Telluride: Jason Reitman on Why He Cut Teen Sex Scene From 'Labor Day'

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Jason Reitman

The director removed a potentially controversial dream sequence from the film, concerned that it would not play well coming from an older, male filmmaker.

A big question raised each year at Telluride is how far is too far when it comes to challenging an audience. "It depends," said Labor Day director Jason Reitman in a conversation with novelist Joyce Maynard at the County Courthouse Aug. 31. "On the one hand, the reason I made Juno was the scene where Mark (Jason Bateman) makes a pass at Juno (Ellen Page)." Many viewers were offended by a middle-aged jerk coming on to the teen whose baby he and his wife are about to adopt. "But filmmaking is self-discovery masquerading as entertainment," said Reitman, who explained he needed to offend audiences to explore his own emotions. "I had my first child the year I made that movie, and I was looking at the way that closes a chapter in your life, and the fear of growing up."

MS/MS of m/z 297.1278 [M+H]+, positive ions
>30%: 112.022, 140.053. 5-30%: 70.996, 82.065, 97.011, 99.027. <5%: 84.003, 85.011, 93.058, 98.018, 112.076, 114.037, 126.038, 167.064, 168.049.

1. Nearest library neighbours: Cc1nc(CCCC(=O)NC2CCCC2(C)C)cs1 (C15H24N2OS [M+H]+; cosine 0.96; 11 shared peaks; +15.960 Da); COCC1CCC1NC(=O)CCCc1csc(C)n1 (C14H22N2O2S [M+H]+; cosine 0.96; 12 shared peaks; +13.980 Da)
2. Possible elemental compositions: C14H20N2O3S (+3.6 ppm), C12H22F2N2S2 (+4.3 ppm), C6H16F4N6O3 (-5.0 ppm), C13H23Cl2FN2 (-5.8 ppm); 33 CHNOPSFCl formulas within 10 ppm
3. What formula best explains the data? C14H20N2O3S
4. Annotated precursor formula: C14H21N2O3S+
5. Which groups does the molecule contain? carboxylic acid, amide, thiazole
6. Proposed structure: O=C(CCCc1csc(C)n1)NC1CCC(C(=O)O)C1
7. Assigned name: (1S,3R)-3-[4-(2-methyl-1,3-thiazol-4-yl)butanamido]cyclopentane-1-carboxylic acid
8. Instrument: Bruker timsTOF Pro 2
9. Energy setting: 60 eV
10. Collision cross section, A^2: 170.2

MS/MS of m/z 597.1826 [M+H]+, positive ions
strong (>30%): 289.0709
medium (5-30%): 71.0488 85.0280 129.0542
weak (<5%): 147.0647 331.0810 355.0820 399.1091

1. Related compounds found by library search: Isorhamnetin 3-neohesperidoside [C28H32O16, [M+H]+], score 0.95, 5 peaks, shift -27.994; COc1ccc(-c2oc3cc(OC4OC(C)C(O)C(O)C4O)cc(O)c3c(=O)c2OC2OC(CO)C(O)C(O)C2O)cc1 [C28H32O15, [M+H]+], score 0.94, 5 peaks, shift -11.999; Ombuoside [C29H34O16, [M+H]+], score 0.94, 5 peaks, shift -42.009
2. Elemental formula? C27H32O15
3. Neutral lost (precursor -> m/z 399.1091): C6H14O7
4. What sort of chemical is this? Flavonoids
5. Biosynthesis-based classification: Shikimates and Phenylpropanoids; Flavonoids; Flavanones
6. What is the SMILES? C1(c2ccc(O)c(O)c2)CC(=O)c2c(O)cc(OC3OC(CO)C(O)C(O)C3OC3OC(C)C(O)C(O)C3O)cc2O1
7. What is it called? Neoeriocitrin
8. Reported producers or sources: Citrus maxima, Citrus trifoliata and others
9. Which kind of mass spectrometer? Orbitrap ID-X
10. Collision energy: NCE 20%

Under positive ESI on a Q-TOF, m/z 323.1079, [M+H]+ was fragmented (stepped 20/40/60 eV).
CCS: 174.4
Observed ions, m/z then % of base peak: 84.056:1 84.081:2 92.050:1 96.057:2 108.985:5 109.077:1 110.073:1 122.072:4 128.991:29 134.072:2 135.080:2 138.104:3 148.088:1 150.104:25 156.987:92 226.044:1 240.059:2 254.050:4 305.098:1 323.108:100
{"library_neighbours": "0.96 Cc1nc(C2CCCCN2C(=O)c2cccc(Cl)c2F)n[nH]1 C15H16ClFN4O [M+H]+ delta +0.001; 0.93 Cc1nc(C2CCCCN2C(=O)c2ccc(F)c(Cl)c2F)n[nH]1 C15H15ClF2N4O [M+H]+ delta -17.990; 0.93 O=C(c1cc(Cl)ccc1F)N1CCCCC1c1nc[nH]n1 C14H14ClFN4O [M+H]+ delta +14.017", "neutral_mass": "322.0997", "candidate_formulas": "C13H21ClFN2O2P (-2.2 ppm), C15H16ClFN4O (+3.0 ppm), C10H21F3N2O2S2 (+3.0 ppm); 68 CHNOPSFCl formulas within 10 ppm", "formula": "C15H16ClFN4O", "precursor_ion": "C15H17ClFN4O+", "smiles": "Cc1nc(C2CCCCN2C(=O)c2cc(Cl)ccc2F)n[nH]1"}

But Reitman says there are limits -- and different ones for different directors. "You have to ask, at what point are you simply dicking with the audience?" He felt he had to cut a fascinating dream sequence from Labor Day because it might be perceived as offensive coming from him. The scene grew out of a real teenager's dream that Maynard had heard about. "The boy dreamed he was chasing a naked girl around a tree, but he never could catch her. And while he was dreaming, he got the great idea to turn around and chase her the other way. But when he saw her, her front side was completely blank, because he didn't know what a naked woman looked like from the front."

In the Labor Day screenplay, that became a dream in which a boy dreams of a teenage girl, yanks her top off, and her chest is blank, because he's never seen a naked girl's chest. "We planned to do it with CG," said Reitman, but he gave up and trimmed the scene. "Maybe if I were a French director, I could get away with 13-year-old girls taking their shirts off," he said.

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Yet at Telluride, Gia Coppola got away with teenage sex scenes aplenty in Palo Alto, from Emma Roberts' encounter with a pedophile teacher to teen-on-teen fellatio to a preteen boy and his teen babysitter (Roberts) watching a scene on TV reprising the poolside boob-reveal bit from Fast Times at Ridgemont High. The scenes aren't lurid, but they come across differently in a film directed by a 26-year-old woman than they would in a film from a former wunderkind like Reitman.

Both films earned positive reactions at Telluride for credible, moving depictions of the inside of teen minds, but if the sex scenes were reversed, audiences might have reacted differently.